For Smash for 3DS/Wii U, although I dislike cuts as well, I pretty much predicted Wolf’s gonna be removed. Don’t know the reason behind his cut, but also predicted that Krystal would replace him, which never happened in the end though. I do think Nintendo completely killed Krystal out from the series after Zero’s release, even I disagree as I do hope I’m wrong. But even they brought Sauria’s name in the Zero anime as special reference, I do think Krystal’s return would be impossible in the future titles. However, I really don’t understand why people are so addicted with Wolf’s existence in Smash so badly. While many were disappointed with Lucas and Roy’s return as DLC, I’ve never heard anybody complain if Wolf returned, but rather extremely happy. That’s the part I really don’t understand about; what’s the difference? This is why I couldn’t follow the community as I dislike it; they’re being too selfish.

    But eventually, I do think Wolf might return to Smash somewhat. Don’t know whether that’ll be for the Switch version, but we need more Star Fox characters for Smash, and Wolf’s return would make sense. Also, while I do think Krystal’s chances is ultimately impossible, Slippy might have his chance in the future. But the problem is the movesets; they shouldn’t become a Fox clone as they should be created differently. I know it’s difficult to give a moveset to a character from a game where they mostly ride on vehicles, like how they couldn’t bring more F-Zero characters to Smash. But even then, they should make the characters work differently rather than using similar moves, and Wolf should be reformed more differently if he returned.

    Anyways, sorry for another lengthy comment, but did enjoyed reading it! And for the next character…another disappointing one from Smash 3DS/Wii U. But looking forward for it!

    zoniken on April 1 |
    • Hey, buddy! Congrats on the move to Japan! How’s your new home treating you? Is the job hunt going well?

      I’m rather poor at Star Fox games myself, though I do still have fun with them. And I do like the series’ cast, even if Zero more or less rebooted everyone. Yeah, Wolf can be considered a straight-up villain in Zero, he doesn’t do anything ostensibly heroic, he’s just after Star Fox. (Also, I don’t think you missed much regarding Zero. I… did not care for it.) Cool bit of trivia about the manga though, I’ve yet to read it myself. And I’ve always found the connections between Star Fox and F-Zero to be kind of fascinating. Command’s F-Zero references were among the few things I liked about that game, ha ha.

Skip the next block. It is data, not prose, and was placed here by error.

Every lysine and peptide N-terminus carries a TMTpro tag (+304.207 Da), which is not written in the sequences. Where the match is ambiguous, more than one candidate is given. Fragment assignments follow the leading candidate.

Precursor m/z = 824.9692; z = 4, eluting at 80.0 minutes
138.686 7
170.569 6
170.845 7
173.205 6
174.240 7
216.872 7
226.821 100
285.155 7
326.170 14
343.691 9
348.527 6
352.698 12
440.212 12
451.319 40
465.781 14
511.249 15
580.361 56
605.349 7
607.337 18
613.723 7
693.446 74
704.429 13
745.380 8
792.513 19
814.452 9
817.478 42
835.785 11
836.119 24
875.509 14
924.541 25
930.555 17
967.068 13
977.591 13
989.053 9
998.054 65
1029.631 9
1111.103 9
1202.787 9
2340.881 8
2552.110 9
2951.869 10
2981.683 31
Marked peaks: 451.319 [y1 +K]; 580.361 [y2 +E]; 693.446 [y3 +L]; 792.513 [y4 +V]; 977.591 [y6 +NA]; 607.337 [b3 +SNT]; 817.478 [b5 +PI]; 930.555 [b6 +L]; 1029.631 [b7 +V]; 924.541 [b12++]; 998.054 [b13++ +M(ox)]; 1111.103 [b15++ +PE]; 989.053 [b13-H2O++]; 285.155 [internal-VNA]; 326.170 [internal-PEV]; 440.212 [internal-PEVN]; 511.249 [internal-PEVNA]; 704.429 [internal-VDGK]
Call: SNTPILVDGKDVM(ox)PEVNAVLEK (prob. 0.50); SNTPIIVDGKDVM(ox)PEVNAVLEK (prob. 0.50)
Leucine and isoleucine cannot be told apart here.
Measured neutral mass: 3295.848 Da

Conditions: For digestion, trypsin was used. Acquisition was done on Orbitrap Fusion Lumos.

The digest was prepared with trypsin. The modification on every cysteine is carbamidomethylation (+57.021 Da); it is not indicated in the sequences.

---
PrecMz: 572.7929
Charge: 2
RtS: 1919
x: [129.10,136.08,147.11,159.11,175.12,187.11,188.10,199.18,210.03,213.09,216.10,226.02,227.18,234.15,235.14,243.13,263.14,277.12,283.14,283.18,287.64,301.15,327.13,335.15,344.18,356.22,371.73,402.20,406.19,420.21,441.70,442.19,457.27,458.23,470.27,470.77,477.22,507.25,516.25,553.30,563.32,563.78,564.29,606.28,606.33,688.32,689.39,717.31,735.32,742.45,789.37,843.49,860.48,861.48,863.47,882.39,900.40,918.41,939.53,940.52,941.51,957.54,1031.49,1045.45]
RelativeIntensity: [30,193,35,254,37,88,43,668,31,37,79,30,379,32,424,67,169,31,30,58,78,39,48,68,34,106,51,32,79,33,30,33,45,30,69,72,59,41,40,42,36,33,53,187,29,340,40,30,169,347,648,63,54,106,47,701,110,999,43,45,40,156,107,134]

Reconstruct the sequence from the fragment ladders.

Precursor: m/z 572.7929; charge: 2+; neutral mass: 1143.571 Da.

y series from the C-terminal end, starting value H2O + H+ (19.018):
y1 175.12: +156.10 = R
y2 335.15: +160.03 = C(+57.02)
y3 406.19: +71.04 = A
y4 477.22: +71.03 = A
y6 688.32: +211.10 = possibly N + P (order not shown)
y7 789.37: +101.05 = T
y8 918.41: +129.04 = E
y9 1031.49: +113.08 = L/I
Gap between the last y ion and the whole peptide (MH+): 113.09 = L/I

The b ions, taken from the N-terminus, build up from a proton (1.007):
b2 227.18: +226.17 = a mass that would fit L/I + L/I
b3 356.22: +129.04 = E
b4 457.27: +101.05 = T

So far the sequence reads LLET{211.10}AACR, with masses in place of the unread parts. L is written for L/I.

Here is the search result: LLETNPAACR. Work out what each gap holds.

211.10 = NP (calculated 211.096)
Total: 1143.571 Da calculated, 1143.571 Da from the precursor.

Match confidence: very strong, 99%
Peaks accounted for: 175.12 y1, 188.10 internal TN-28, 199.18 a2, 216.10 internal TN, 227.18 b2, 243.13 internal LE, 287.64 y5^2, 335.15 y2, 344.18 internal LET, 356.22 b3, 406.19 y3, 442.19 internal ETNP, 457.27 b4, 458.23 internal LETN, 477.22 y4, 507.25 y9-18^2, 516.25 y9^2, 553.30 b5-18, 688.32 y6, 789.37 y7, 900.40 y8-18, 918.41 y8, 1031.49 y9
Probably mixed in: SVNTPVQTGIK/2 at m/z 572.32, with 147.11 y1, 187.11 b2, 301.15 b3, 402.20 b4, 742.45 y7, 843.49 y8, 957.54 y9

Regarding Wolf’s Brawl moveset, it’s cool if it didn’t click with you, but I don’t really believe it’s fair to say Wolf’s “no different” from Fox. I totally agree that Wolf could use a new Final Smash – personally, I’d like Fox to keep the Landmaster, Falco to gain an Arwing, and Wolf to get his Hunter from Zero – but Wolf’s closer to being a unique fighter than a direct Fox clone. (Granted, Wolf kind of cheated since his moveset is a Frankenstein’s Monster borrowing moves from other fighters, but only a handful of moves are shared with Fox.) I personally think of Wolf as a semi-clone.

      I totally sympathize with Krystal supporters though, she’d have been fun. But, who knows, maybe she did well in the Ballot? If she did, that’d probably help her out. Either way, I do hope she’s re-introduced into her series eventually, and I don’t think it’s impossible she’ll return.

      And yeah, Wolf wasn’t in a good place going into 3DS/Wii U. I thought Wolf and Lucas were likely to be cut, and sadly they were. Though, anecdotally speaking, I recall people being happy over Lucas’s return. There was certainly more skepticism over Roy’s comeback, since Fire Emblem was contested as being “undeserving” of gaining another character, but more people seemed happy to have him back than not in my experience. Personally, I always want cut veterans to return, and I think Wolf has a solid chance to return eventually. If Wolf does return, I do hope he packs a new Final Smash and maybe another new move or two. I miss my Brawl main!

      Also, there’s no need to apologize for any lengthy comments! I know I don’t always respond right away, but I always enjoy reading your comments and I appreciate them. Thanks for being a friend!

      …And the next clone was pretty uniformly disappointing to a lot of people I know. It’s actually been a hard article for me to write.

      Cart Boy on April 24 |